Osinbajo Meets Ndigbo, Assures FG’s Resolve to Address Issues Effectively

Acting President, Yemi Osinbajo, Wednesday met with Igbo leaders and told them not to panic over the quite notice given to Igbos living in the North to leave the areas before October 1, assuring that every arrangement has been made to protect all Nigerians in the country.
Osinbajo said that the federal government will defend the Nigerian constitution, adding that a meeting of all ethnic groups in the country will be held next week Thursday.
Osinbajo described war as a terrible thing, adding that while it is so easy to start, it is very difficult to end.
He said, “One thing is clear – violence and war are terrible things. They are easy to start but near impossible to end. Indeed you’re all aware of the Igbo proverb that says that “A man who rushes into battle does not realize that battle entails death.”
“Yesterday, I kicked off a series of consultations and engagements with Leaders of Thought from Northern Nigeria. It was a useful meeting. Today’s (Wednesday) meeting, the second in the series, is with you, Leaders of Thought from the South-East. “After this, I will meet with Religious and Traditional Leaders from the North and from the South-East, on Friday and Monday, respectively. And then, in the final consultation, next week Thursday, all of us, from North and South, will come together in the same room, for further engagement and consultation. I also plan at some time in between to meet with the Nigerian Governors Forum.
“These consultations are necessary and important because of recent events in the country. You are all aware that there have been loud and sometimes hostile agitations by youth in the South-East, calling for secession of the region from Nigeria. Then, there was the recent ultimatum issued by a group of youth from the North, asking all south-easterners living in the North to leave by October 1, this year.
“Both of these expressions and agitations from both sides, have been attended with some controversial and hateful vituperation including patently illegal and violence-inducing remarks.
“I firmly believe that we ought to address these agitations and proclamations urgently and decisively. Burying our heads in the sand and expecting the storm to blow over of their own accord is not an option.
“But equally not reasonable is falling for the temptation of tit-for-tat. It has never worked or moved us closer to a solution or resolution. “And so it is in our bid, as government, to deal with these pressing issues and grievances, that we have convened this series of consultations, with various groups. We will never shy away from the responsibility to ensure and uphold the peace and security of Nigeria. It is in my view the role and responsibility of those privileged in society to be leaders to chart a progressive and lofty course for the ordinary people.
“As leaders, we carry the burden to secure the peace, progress and prosperity of our people, and that is why our voices ought to be heard and heard loud and clear at moments like this in the defence and articulation of what is truly beneficial to the nation and the people, and what is right and patriotic.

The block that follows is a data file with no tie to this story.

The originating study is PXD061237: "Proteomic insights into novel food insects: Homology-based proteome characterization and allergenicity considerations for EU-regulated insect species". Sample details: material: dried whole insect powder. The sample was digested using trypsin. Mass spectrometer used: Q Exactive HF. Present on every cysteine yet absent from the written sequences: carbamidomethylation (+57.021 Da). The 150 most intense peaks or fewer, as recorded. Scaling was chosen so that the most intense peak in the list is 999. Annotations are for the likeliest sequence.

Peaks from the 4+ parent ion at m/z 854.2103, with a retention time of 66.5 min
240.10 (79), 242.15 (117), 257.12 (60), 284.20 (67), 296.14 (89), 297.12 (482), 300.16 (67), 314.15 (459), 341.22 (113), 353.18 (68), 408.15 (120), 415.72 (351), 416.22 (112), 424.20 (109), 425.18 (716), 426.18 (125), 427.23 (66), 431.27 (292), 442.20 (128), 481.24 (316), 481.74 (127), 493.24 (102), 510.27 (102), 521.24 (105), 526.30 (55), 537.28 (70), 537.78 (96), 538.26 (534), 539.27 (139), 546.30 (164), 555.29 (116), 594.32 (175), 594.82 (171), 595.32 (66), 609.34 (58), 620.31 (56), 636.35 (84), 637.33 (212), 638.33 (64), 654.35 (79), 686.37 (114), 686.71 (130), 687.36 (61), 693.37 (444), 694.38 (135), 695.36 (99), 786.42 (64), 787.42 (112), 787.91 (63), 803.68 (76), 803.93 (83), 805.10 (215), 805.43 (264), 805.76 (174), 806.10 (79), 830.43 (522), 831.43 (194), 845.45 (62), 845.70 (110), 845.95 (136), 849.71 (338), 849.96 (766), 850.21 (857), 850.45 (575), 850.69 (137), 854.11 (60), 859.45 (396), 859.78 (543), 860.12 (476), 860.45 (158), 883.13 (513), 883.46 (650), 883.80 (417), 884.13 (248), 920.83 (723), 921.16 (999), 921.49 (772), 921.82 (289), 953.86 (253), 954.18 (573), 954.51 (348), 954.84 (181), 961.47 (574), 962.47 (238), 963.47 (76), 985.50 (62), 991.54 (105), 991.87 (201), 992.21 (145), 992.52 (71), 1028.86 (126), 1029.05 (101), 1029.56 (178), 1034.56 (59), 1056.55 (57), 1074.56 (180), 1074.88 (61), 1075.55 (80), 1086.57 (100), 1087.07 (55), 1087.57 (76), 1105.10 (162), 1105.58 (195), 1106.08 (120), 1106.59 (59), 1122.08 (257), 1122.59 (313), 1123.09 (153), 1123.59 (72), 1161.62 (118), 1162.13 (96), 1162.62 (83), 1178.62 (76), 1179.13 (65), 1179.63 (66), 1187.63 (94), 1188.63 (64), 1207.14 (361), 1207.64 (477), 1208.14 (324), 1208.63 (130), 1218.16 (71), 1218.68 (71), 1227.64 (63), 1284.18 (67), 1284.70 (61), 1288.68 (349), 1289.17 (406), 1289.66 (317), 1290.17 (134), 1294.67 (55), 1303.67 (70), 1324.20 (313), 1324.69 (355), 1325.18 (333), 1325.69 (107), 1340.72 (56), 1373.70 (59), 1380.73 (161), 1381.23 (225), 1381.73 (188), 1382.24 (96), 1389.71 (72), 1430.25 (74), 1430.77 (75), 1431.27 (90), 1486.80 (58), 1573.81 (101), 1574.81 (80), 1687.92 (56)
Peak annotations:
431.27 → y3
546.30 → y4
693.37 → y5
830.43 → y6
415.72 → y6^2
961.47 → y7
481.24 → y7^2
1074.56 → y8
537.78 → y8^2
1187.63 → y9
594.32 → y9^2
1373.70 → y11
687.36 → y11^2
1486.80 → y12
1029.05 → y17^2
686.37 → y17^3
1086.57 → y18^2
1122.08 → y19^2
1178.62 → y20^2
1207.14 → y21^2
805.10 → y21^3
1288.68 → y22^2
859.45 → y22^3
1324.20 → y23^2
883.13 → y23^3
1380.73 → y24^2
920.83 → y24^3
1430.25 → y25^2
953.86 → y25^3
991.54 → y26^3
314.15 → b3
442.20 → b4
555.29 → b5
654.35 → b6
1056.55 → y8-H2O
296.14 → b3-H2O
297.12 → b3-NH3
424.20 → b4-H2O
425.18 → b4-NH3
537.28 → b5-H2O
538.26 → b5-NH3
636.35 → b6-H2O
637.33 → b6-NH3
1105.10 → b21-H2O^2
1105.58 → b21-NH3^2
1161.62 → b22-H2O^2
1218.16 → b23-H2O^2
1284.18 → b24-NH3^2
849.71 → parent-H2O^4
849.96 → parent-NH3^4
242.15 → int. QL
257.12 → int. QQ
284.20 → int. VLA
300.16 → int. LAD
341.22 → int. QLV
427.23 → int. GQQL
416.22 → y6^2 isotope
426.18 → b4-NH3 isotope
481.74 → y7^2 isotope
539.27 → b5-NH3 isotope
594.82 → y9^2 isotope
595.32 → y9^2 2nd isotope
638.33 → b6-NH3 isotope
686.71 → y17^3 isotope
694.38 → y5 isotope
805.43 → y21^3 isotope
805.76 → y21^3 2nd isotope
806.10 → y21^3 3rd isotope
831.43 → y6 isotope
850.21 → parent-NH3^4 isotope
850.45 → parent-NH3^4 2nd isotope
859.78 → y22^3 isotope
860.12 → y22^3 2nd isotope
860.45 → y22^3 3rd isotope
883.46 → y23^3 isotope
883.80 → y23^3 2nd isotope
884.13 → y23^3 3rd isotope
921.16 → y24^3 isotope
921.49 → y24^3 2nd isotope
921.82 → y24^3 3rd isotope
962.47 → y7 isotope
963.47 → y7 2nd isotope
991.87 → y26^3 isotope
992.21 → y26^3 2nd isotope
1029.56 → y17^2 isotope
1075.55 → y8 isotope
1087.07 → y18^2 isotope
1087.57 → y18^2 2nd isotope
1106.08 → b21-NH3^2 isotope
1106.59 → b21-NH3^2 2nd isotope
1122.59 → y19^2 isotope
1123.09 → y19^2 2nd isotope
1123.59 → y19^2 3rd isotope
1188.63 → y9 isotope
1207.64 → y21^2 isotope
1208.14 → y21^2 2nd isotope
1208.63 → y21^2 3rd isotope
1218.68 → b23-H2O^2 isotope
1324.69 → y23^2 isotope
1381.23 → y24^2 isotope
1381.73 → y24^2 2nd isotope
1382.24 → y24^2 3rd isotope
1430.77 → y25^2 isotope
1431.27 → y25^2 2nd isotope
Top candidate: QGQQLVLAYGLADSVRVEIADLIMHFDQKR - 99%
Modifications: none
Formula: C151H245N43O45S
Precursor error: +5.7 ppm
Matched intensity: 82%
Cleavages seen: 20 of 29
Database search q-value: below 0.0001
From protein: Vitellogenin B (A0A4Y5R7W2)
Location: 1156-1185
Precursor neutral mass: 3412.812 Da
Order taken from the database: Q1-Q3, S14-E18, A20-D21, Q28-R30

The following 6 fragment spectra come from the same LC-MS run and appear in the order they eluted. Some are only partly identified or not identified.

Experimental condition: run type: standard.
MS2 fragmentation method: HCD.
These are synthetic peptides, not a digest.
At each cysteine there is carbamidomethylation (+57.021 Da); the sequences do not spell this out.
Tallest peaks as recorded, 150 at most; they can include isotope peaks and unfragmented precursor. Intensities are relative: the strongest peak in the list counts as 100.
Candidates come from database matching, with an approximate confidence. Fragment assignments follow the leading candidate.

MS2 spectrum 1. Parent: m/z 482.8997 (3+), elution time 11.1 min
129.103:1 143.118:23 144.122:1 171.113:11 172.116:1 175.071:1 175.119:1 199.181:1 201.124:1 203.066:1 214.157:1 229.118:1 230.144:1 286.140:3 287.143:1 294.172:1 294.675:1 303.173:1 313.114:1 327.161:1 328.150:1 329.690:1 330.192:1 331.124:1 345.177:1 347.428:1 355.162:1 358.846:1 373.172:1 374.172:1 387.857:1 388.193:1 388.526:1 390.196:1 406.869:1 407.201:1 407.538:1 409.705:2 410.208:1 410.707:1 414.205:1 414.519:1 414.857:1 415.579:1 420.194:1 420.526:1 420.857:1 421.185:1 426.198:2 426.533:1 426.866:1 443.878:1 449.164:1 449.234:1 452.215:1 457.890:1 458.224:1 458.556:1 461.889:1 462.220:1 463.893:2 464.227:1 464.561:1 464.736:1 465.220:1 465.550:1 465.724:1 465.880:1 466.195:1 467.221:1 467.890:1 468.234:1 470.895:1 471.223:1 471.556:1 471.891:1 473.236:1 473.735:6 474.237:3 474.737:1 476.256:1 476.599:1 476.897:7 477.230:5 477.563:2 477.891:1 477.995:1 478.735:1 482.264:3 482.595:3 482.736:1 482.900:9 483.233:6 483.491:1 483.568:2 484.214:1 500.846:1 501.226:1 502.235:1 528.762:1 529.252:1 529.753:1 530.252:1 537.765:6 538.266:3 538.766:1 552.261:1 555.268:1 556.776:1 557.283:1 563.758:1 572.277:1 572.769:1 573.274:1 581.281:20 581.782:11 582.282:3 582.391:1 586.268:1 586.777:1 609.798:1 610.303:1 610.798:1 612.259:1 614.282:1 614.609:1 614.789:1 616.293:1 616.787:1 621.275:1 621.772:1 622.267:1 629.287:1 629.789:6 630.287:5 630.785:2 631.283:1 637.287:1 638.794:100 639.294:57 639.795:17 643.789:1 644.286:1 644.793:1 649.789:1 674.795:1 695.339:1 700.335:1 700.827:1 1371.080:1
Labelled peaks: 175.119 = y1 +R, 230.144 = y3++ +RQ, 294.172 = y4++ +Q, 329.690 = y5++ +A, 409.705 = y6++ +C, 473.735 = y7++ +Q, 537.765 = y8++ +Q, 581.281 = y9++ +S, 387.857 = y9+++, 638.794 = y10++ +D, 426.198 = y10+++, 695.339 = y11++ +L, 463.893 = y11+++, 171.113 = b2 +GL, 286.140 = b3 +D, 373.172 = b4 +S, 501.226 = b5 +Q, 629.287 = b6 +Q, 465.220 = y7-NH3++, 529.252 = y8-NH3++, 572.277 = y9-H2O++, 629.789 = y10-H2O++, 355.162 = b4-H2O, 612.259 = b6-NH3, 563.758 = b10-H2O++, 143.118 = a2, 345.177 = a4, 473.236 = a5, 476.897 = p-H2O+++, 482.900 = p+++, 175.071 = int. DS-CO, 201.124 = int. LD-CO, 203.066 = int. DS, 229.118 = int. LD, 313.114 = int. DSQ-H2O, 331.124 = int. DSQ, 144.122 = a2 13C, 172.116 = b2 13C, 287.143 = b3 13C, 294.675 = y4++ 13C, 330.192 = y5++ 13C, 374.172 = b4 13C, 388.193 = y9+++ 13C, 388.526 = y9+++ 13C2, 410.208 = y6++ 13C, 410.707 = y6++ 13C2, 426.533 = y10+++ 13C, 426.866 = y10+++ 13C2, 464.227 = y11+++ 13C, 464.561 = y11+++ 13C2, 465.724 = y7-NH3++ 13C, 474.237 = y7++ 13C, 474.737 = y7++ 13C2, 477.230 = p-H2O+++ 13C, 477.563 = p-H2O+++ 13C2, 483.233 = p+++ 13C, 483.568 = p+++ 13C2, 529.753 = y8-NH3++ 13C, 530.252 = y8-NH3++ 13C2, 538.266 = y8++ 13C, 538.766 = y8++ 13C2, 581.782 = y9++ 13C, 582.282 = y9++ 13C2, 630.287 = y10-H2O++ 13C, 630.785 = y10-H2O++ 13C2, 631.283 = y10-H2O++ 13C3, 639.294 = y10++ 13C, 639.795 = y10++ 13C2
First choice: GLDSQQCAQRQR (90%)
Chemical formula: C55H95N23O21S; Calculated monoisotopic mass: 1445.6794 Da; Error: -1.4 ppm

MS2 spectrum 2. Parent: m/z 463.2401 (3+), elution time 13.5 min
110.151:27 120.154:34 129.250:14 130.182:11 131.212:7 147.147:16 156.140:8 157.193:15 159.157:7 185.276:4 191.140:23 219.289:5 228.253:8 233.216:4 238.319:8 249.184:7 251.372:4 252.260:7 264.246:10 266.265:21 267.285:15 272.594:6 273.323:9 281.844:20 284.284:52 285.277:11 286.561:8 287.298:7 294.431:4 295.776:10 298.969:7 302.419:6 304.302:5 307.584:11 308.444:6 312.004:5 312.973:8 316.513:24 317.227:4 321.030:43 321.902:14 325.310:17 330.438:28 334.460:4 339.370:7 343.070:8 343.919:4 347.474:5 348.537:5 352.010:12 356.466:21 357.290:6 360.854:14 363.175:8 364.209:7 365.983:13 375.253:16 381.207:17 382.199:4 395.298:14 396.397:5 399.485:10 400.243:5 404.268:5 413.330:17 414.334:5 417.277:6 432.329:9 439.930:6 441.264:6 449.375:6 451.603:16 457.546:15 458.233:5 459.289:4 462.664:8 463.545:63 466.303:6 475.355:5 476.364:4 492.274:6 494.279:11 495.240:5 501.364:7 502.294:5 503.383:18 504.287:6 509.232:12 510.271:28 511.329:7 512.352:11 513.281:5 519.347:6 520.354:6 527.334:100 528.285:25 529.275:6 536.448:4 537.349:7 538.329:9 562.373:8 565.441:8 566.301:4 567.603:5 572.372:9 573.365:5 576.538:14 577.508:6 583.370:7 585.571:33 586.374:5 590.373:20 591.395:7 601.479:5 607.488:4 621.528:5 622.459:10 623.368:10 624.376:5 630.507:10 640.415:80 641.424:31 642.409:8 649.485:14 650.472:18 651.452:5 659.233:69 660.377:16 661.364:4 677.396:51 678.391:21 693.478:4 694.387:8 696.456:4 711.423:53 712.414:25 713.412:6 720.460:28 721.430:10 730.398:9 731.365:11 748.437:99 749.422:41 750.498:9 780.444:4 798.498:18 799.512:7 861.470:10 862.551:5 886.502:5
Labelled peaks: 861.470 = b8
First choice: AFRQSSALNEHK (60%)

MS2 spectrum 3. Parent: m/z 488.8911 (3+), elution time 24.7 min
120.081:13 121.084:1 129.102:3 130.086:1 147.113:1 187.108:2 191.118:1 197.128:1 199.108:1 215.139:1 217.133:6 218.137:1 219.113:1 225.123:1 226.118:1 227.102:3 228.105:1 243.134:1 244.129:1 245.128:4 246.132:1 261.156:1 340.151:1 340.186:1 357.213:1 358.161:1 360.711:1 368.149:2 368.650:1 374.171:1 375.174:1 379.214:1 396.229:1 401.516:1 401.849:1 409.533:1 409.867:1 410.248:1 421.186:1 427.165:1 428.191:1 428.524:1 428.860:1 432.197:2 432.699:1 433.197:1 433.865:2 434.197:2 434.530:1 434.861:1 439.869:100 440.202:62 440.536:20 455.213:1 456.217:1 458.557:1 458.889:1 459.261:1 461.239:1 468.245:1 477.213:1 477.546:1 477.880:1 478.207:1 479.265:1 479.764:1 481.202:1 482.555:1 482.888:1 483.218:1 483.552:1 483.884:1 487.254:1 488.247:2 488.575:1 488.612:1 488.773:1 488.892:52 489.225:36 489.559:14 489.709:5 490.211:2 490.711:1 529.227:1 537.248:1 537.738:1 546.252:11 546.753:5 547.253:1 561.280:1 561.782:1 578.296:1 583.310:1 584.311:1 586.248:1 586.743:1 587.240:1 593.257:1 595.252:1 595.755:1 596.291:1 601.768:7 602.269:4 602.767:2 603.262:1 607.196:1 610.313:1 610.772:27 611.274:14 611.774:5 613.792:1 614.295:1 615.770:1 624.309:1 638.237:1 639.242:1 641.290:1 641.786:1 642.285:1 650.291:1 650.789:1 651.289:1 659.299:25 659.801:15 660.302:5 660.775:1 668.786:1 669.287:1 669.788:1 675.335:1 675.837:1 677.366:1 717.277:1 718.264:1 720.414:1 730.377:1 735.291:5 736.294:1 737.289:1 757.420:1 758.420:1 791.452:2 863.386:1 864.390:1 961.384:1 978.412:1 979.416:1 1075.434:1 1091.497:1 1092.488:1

“Our dear nation has gone through some really difficult times. We have survived bloody coups, several rounds of ethno-religious violence, and emerged from a long and bloody civil war. All of us here have seen close-up, what violence can do to a country, and I believe I speak for us all when I say that no one here is keen to see Nigeria embroiled in violence or bloodshed of any kind.
“Especially not when we are only just emerging from a brutal insurgency that has consumed more than 20,000 of our brothers and sisters and children, as well as the better part of a decade. “It is also clear that wars sometimes start, not with bullets, but with words. Hateful, incendiary speech, opening floodgates of blood. The tongue, like the pen, is often mightier than the sword – because it is what pushes the sword into action. When we throw words like stones in a marketplace we do not know who or what it will hit.
“Knowing this, under no conditions whatsoever should we tolerate or excuse or justify hate speech or hateful conduct of any kind, especially where such is illegal. Let me of course acknowledge that as part of living together in this space called Nigeria, misunderstandings and frustrations are inevitable. Because resources are limited there will always be a striving to get what is perceived as the best seat at the table.
“All of that is normal and to be expected, especially in a democracy, like ours. A healthy democracy ought to be a theatre of energetic striving by all parties and stakeholders. But things should never descend to a level where mutual suspicions override the desire to live together in peace and harmony”.
Among those who attended the meeting were prominent Igbo leaders, including the Deputy Senate President, Senator Ike Ekweremadu, South East governors, leaders of Ohaneze.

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